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To Kill A Mocking Bird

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The author

Nelle Harper Lee was born in1926 in the small southwestern Alabama town of Monroeville. She is the youngest of four children of Amasa Coleman Lee and Frances Finch Lee. Harper Lee attended Huntingdon College 1944-45, studied law at University of Alabama 1945-49, and studied one year at Oxford University. In the 1950s she worked as a reservation clerk with Eastern Air Lines in New York City. In order to concentrate on writing Harper Lee gave up her position and moved into a cold-water apartment with makeshift furniture. Lee published her first and only novel, To Kill a Mockingbird, in 1960, after a two-year period of revising and rewriting. To Kill a Mockingbird won the 1961 Pulitzer Prize, despite mixed critical reviews. The novel was highly popular, selling more than fifteen million copies. Though she delved into her own experiences as a child in Monroeville, Lee intended for the book to impart the sense of any small Deep South town and the universal characteristics of people everywhere. The book was made into a successful movie in 1962 .

Lee was named to the National Council of Arts in June of 1966 by President Johnson, and has received numerous honorary doctorates since then. She continues to live in New York and Monroeville but prefers to live a relatively private existence, granting few interviews or and giving few speeches. She has published only a few short essays since her publishing debut ("Love--In Other Words", 1961; "Christmas to Me", 1961; and "When Children Discover America", 1965).

Short Summary

The story of To Kill a Mockingbird takes place in Alabama in the Depression, and is narrated by the main character, a little girl named Scout Finch. Her father, Atticus Finch, is a lawyer with high moral standards. She and her brother, Jem, and their friend Dill are intrigued by the local rumors about a man named Boo Radley who lives in their neighborhood but never sets foot from his house. Legend has it that he once stabbed his father in the leg with a pair of scissors, and he is made out to be a kind of monster.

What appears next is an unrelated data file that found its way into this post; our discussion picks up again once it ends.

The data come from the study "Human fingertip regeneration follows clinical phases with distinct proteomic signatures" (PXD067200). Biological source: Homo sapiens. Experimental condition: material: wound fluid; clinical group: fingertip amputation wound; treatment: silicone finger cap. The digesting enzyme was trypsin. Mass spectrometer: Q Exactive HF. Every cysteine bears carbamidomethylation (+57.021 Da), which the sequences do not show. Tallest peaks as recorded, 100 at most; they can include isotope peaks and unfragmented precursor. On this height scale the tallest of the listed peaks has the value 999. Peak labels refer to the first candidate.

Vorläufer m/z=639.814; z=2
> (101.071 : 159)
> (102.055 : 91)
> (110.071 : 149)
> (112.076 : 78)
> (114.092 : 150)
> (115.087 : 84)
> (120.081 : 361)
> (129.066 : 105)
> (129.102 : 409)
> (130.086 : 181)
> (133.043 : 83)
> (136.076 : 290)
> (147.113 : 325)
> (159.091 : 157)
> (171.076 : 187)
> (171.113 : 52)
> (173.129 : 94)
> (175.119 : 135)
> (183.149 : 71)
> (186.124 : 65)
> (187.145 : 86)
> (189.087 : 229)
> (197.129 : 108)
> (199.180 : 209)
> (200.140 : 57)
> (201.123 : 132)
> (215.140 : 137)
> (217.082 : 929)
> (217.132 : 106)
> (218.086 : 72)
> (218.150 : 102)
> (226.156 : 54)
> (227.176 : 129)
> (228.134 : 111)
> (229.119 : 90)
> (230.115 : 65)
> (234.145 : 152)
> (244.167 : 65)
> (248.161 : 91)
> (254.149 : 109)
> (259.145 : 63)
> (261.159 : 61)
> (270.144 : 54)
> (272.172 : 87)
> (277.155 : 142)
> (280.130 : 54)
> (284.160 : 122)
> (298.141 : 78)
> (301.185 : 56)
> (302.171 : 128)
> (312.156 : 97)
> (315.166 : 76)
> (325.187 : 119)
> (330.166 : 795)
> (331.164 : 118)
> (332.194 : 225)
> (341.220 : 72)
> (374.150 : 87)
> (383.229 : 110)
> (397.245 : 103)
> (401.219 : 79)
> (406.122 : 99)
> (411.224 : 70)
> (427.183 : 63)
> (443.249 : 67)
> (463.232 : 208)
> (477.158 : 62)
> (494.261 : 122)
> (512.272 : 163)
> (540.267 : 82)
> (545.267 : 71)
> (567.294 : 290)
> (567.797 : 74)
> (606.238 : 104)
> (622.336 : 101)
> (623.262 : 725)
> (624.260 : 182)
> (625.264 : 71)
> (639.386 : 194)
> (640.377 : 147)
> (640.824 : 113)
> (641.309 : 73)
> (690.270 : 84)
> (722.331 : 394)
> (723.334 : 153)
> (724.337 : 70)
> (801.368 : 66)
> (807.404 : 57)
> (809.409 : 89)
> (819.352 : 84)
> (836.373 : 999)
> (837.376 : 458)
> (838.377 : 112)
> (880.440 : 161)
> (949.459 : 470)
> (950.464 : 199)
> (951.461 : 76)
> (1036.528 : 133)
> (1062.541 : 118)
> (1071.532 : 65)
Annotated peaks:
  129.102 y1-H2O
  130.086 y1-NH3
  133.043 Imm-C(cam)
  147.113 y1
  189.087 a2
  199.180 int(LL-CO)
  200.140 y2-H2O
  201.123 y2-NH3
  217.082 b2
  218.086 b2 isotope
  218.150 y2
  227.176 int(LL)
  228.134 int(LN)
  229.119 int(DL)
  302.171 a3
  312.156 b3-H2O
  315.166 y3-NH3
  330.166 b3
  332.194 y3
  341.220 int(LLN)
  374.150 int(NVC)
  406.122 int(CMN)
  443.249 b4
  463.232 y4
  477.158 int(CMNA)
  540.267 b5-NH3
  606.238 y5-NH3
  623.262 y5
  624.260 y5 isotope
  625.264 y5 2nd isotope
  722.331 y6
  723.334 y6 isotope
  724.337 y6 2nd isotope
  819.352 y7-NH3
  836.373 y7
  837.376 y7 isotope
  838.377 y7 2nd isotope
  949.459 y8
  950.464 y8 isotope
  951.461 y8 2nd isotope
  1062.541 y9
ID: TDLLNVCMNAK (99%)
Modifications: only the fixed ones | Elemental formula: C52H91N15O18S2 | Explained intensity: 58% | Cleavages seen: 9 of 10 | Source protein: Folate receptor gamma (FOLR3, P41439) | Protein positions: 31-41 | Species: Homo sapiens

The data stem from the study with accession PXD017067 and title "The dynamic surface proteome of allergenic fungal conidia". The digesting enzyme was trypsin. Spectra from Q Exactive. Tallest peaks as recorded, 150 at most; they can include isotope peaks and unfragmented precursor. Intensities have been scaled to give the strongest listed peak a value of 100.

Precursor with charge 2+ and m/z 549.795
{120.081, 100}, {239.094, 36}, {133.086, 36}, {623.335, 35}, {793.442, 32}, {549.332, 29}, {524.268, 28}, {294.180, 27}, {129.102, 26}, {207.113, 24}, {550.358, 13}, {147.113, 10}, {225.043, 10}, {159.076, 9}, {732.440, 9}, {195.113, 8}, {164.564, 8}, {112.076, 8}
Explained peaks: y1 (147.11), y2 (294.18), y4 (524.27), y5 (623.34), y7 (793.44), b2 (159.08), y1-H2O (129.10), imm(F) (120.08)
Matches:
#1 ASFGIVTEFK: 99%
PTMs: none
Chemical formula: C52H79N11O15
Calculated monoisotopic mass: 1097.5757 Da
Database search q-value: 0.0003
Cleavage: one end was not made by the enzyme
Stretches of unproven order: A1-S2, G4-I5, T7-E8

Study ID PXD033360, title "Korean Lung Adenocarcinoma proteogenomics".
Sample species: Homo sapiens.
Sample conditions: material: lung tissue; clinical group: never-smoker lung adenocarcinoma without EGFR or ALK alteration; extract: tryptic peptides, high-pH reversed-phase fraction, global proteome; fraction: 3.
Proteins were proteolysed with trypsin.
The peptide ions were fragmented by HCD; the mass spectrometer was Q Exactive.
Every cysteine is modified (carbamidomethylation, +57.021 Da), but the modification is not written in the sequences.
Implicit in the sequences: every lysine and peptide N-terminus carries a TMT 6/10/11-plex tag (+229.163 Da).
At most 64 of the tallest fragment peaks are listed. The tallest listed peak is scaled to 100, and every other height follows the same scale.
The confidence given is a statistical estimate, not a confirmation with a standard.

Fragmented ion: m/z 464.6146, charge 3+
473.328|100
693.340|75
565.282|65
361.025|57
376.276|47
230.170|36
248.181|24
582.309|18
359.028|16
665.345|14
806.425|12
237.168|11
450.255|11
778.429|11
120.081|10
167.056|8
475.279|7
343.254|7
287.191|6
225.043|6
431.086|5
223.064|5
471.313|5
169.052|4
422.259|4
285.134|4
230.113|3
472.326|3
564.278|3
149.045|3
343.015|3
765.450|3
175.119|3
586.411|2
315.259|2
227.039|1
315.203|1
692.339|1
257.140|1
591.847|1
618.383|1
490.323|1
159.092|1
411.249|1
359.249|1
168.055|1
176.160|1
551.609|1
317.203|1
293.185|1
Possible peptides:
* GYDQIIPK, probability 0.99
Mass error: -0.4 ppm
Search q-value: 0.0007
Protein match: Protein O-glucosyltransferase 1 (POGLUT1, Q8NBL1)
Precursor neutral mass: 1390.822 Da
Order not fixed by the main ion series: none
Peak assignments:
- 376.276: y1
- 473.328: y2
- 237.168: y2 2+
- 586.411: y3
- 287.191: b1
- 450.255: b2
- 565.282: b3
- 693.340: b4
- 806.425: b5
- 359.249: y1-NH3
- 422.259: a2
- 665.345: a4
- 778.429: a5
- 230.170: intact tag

The children are curious to know more about Boo, and create a mini-drama to enact which tells the events of his life as they know them. They slowly begin moving closer to the house itself, which is said to be haunted. They try leaving notes for Boo on his windowsill, but are caught by Atticus, who firmly reprimands them. Then they try sneaking to the house at night and looking through its windows. However, Boo's brother thinks he hears a prowler and begins firing his gun. The children get away, though Jem loses his pants in a gate. When he returns, his ripped pants have been folded and roughly sewn up.

Other mysterious things happen to the Finch children. A tree near the Radley house has a hole in which little presents are often left for them, such as pennies and chewing gum. When they leave a note for the giver of these gifts, Boo's brother plugs up the hole the next day with cement. The next winter brings unexpected cold and snows, and the house of the kind neighbor Miss Maudie catches on fire. While Jem and Scout, shivering, watch the blaze from near the Radley house, someone puts a blanket around Scout. She doesn't realize until afterwards that Boo Radley must have been the one to do this.